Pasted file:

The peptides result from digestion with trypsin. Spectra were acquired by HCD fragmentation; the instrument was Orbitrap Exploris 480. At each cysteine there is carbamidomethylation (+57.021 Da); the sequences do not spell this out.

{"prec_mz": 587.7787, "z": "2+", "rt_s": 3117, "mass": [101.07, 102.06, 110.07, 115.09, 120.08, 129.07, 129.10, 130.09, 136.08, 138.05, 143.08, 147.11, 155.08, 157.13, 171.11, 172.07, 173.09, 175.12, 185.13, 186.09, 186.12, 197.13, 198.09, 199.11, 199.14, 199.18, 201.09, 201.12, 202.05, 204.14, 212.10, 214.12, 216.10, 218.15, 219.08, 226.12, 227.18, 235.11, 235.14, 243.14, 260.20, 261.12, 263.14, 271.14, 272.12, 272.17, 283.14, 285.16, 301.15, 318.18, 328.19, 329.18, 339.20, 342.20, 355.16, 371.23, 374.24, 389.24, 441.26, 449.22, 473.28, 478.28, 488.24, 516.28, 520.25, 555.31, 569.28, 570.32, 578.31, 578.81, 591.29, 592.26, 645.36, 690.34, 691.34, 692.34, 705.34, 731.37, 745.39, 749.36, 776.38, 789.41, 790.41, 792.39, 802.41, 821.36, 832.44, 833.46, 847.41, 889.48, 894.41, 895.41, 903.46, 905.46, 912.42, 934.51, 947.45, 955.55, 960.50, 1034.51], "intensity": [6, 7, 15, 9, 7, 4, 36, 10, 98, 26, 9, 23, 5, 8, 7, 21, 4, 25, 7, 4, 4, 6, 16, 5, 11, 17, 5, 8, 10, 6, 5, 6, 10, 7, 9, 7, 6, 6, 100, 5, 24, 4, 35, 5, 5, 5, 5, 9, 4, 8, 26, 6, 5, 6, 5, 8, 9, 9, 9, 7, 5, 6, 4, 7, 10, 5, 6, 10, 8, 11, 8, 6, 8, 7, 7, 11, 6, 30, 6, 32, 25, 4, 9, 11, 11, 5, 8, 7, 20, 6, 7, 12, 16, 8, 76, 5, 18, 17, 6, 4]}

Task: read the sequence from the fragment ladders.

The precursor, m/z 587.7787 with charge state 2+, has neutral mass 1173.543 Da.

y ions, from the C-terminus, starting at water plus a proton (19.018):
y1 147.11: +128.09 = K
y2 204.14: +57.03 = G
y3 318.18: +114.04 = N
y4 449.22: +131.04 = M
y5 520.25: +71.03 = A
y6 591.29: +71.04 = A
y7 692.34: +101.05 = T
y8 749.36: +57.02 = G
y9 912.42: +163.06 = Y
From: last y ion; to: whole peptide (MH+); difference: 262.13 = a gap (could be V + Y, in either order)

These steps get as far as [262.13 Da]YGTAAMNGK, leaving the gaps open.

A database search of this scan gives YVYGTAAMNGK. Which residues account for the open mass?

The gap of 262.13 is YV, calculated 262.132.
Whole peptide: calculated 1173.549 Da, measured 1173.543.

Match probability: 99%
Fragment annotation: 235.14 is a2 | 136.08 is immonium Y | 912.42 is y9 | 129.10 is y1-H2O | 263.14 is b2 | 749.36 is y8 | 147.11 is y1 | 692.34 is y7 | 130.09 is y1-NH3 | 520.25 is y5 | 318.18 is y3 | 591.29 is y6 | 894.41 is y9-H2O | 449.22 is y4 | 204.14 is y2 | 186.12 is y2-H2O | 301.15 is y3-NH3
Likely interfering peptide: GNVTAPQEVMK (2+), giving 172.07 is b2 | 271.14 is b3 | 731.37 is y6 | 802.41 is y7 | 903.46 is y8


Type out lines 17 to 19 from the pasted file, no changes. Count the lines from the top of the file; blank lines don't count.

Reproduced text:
A database search of this scan gives YVYGTAAMNGK. Which residues account for the open mass?

The gap of 262.13 is YV, calculated 262.132.
Whole peptide: calculated 1173.549 Da, measured 1173.543.